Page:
Obligatory Leaning Tower of Pisa Cheesy PhotoSo much for easing into the riding.The first two days here in Lucca I've been out riding with friends for between 20 and 30 miles. Today ended up being a 65 mile day. I was planning to be doing between 30 and 40 miles a day this week ... but I'm riding with a group of friends and it's so easy to say, "Yes. Let's ride to the beach." We started out from Lucca this morning and road to Pisa to see the duomo and the leaning tower of Pisa. It was packed with tourists ... the best part was the bike ride there - beautiful and just so gratifying to ride in to a place where others are more limited by parking or train schedules to come and go.When we were done, we went back and decided to detour to the beach just south of Viareggio, which ended up more the doubling the mileage of the day. Beautiful riding, and a beautiful day. Castles and ruins of watchtowers on hilltops. Wildflower-lined one-lane roads - buttercups and red poppies and Queen Anne's lace. Earth colored homes. Broad fields of bright yellow blooming mustard. Yellow iris blooming along riverbanks. View from a hilltop castle in Nozzano on a rainy day rideBut a familiar problem for me ... I have a hard time not pushing too hard physically if the reward is good enough.One post-cancer challenge I have is lymphedema. Part of my breast cancer treatment included removing the lymph nodes under my arm. This has a long-term risk associated with this surgery of edema, or swelling, of the trunk and arm because the nodes that drain the lymph fluid (which is part of your immune system) have been removed.I have lymphedema in my trunk. It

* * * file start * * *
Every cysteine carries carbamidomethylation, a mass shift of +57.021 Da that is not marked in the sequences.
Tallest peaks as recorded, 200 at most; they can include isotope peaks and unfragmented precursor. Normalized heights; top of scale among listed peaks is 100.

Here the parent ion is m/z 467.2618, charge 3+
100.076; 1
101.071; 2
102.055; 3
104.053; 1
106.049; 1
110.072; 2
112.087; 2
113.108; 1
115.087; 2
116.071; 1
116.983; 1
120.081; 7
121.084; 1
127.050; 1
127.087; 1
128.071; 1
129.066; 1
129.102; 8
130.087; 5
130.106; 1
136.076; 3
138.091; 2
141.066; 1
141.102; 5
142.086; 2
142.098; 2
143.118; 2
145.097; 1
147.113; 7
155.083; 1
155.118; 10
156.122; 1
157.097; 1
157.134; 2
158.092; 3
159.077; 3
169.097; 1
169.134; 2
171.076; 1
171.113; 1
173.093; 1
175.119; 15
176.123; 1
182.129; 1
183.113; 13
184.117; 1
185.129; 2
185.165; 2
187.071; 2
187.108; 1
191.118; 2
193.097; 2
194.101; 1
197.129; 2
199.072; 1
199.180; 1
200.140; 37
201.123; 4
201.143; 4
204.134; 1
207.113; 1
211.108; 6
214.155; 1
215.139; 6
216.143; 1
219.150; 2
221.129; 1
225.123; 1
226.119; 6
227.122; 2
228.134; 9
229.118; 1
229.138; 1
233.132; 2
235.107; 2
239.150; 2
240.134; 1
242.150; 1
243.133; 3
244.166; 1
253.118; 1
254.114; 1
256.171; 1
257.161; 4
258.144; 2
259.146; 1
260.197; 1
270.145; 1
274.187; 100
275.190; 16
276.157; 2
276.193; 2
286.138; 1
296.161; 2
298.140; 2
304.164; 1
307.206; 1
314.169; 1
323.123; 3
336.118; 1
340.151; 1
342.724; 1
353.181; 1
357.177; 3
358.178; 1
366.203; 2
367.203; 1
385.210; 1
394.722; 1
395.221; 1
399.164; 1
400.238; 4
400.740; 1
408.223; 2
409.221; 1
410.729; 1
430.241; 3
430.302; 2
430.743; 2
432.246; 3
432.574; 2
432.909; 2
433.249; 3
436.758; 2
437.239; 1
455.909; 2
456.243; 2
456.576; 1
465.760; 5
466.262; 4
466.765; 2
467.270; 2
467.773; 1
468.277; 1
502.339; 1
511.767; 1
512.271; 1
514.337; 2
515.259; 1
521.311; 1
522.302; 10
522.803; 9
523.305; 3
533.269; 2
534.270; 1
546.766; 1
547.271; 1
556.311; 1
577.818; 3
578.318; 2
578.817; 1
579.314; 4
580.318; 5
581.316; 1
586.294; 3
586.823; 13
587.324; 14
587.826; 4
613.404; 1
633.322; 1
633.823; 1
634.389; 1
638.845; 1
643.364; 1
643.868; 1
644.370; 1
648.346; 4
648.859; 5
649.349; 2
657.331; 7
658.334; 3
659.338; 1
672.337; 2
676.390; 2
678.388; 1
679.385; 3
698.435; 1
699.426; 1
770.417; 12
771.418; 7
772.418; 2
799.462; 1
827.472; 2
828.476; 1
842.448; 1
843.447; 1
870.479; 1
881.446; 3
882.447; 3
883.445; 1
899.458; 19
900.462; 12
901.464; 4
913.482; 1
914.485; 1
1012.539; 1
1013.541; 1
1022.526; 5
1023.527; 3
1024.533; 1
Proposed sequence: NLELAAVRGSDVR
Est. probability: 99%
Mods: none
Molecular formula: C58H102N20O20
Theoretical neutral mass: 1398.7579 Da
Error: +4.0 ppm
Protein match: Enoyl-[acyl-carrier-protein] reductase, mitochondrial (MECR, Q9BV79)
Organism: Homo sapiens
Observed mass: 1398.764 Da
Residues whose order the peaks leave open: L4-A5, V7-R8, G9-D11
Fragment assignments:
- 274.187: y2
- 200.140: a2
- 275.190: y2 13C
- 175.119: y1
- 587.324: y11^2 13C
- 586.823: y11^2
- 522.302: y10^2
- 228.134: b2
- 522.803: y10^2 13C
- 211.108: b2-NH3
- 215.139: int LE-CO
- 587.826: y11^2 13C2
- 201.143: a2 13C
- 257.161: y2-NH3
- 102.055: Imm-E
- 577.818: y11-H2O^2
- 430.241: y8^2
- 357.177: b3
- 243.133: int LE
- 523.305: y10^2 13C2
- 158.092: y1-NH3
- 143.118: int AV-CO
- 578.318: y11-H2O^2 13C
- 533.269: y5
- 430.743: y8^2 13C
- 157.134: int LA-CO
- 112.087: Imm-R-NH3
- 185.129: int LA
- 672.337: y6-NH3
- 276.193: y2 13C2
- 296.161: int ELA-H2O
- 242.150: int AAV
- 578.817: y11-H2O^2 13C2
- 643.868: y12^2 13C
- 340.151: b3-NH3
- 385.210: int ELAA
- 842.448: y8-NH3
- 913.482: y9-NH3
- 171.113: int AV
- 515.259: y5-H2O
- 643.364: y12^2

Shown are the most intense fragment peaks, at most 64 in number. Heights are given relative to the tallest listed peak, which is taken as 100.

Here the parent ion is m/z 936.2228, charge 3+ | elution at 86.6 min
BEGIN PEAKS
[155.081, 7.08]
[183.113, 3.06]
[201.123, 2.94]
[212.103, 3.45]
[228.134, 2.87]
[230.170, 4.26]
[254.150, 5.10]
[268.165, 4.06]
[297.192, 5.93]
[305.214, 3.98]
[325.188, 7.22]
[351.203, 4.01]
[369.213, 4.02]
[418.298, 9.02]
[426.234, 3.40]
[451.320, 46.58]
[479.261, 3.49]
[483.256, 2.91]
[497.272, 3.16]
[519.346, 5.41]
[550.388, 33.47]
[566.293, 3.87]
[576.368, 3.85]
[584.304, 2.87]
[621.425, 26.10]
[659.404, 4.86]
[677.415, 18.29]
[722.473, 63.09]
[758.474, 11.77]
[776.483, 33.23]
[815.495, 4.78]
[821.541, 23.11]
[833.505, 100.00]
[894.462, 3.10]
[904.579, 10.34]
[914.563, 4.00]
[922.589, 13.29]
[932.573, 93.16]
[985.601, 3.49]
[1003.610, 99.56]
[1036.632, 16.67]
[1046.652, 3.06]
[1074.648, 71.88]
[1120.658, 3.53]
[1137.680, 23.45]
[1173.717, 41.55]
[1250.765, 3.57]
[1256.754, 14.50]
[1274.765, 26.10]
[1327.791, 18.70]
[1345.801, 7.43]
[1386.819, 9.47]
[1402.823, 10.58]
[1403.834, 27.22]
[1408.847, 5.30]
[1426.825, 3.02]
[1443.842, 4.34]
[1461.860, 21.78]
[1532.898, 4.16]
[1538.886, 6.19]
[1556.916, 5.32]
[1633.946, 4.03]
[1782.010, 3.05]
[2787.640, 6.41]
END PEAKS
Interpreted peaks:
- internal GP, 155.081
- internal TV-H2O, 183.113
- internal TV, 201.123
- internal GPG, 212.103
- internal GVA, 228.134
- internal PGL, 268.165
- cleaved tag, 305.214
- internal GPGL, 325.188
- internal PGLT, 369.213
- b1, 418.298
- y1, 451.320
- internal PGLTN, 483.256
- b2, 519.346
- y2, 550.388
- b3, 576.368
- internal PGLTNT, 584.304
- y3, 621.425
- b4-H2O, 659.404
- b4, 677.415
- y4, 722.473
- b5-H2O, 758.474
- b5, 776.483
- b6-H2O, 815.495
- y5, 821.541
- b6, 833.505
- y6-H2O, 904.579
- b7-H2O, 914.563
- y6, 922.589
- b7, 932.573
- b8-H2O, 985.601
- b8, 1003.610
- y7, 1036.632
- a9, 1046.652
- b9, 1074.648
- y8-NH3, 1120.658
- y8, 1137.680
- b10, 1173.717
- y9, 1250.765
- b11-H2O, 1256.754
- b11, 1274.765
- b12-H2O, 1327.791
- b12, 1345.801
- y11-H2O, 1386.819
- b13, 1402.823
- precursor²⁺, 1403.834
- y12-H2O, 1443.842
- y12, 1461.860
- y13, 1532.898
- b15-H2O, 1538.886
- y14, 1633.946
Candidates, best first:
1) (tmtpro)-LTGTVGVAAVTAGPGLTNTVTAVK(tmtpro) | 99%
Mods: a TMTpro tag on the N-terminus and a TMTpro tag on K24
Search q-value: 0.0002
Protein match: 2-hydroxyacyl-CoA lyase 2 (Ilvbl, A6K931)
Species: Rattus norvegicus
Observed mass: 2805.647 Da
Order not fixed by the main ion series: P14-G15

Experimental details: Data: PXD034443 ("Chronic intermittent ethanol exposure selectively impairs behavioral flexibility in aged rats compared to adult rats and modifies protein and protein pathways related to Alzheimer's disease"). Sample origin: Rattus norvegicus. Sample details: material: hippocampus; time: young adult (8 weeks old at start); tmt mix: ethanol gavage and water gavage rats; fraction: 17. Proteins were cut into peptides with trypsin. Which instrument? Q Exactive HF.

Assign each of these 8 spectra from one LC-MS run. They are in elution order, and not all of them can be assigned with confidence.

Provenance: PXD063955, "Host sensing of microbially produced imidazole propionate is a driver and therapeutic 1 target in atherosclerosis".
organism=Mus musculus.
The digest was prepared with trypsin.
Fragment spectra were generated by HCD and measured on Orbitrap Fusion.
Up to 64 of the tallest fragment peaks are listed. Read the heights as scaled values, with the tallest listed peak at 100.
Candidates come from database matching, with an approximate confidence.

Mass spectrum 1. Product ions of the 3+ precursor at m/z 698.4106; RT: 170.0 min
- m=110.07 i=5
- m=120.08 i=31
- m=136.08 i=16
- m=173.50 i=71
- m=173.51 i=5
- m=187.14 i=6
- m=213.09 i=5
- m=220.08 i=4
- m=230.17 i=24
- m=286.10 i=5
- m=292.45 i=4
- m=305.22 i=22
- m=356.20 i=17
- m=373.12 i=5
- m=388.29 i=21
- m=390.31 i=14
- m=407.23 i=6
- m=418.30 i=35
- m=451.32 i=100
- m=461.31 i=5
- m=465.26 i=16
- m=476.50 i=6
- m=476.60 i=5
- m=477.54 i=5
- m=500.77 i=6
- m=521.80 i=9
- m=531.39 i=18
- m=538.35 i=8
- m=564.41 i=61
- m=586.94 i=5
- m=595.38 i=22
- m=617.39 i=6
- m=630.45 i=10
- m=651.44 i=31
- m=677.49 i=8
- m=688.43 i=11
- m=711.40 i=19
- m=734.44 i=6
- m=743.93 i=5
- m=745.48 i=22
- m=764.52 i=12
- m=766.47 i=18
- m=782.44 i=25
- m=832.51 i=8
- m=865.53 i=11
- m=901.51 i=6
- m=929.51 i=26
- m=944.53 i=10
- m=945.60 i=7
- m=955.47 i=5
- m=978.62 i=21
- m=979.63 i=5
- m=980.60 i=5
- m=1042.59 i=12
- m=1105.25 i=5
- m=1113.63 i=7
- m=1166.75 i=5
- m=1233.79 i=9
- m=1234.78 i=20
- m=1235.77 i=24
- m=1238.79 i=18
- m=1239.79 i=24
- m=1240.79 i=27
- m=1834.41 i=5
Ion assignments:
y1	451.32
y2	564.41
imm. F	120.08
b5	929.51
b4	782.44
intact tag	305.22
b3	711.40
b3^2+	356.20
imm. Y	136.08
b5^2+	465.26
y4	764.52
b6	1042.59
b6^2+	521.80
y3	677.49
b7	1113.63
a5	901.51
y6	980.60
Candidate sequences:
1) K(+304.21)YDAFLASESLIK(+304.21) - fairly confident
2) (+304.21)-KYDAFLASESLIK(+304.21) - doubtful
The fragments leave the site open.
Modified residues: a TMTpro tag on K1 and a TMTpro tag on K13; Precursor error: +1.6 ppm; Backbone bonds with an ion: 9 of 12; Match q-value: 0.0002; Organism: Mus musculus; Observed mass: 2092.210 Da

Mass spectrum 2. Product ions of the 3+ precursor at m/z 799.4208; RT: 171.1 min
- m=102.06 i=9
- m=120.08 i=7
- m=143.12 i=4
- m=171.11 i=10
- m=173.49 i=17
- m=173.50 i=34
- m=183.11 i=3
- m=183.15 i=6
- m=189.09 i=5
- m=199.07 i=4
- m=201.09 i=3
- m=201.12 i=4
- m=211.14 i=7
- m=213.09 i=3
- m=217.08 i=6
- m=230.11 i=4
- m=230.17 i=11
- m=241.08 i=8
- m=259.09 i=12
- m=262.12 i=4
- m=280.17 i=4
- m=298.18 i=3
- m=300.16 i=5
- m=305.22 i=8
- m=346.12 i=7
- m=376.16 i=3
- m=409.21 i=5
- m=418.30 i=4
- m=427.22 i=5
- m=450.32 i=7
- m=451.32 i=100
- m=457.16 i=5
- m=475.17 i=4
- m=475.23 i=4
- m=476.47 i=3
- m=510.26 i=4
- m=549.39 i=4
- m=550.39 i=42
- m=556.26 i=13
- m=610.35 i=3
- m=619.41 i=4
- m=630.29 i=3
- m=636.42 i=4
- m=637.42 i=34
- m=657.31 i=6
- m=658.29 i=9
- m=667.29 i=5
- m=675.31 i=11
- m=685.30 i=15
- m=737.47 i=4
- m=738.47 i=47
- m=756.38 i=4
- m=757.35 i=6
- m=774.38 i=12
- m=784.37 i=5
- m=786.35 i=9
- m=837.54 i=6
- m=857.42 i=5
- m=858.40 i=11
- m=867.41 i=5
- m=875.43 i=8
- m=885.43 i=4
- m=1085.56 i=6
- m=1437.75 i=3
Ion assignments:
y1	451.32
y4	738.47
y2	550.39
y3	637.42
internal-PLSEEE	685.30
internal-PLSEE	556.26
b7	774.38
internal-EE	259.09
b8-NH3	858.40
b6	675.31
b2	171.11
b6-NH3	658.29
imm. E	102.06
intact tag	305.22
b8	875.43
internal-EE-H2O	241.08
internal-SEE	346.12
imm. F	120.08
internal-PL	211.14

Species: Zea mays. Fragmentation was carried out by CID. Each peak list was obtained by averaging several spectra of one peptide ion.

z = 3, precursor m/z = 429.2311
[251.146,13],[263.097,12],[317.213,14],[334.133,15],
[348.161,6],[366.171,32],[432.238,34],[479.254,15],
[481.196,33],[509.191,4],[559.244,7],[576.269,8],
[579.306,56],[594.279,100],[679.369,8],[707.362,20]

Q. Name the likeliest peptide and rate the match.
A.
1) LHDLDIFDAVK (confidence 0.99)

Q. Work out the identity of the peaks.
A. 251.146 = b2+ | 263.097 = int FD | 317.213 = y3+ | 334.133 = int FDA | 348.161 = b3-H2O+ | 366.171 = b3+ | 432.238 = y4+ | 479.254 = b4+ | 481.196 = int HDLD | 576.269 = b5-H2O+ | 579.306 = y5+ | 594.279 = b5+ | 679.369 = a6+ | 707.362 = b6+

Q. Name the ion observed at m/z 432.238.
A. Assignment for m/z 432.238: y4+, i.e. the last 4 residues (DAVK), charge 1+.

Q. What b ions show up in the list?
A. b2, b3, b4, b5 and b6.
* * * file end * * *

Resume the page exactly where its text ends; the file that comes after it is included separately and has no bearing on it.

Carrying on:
Italy.Italy was where I traveled the first time I ventured away by myself for a weeks-long trip over 15 years ago. Italy was where I learned to use my travels as time to think through all the things in my life that my daily routine prevented. I scratched out my thoughts and revelations and ideas and “I wishes” in a battered notebook over quiet dinners or on train rides between the sites I’d always heard about but never visited.My first trip to Italy was defiant. I had quit a job that I’d grown to hate. I was searching for what was next. And I was bent on making up for lost time from working too much and holding myself back from doing the things I wanted – like travel.So I charged through the country determined to see everything on the “List”. Guidebook firmly in hand. Snapshots of all the important effigies. If I couldn't take a picture I would buy a postcard to put in the scrapbook – as if to document I had been there. I had been there. See? Quitting my job was worth it because I WAS HERE.That scrapbook disappeared years ago. What remained were the insights learned during hours of journaling. Life choices for the next decade sprung from that journey. I've now traveled to Italy cumulatively seven weeks in two separate trips. I've seen the monuments of Rome, the canals of Venice, the masterworks of Michelangelo, the black and white checkered Tuscan cathedrals, the ashen ruins of Pompey and Herculeum and the remnants of the Greeks in Paestum and Sicily. I've traveled with friends. I've traveled alone. I've met companions along the way.And now I’m back to Italy a third time for another five weeks. It’s fitting to come back now. I’m at another big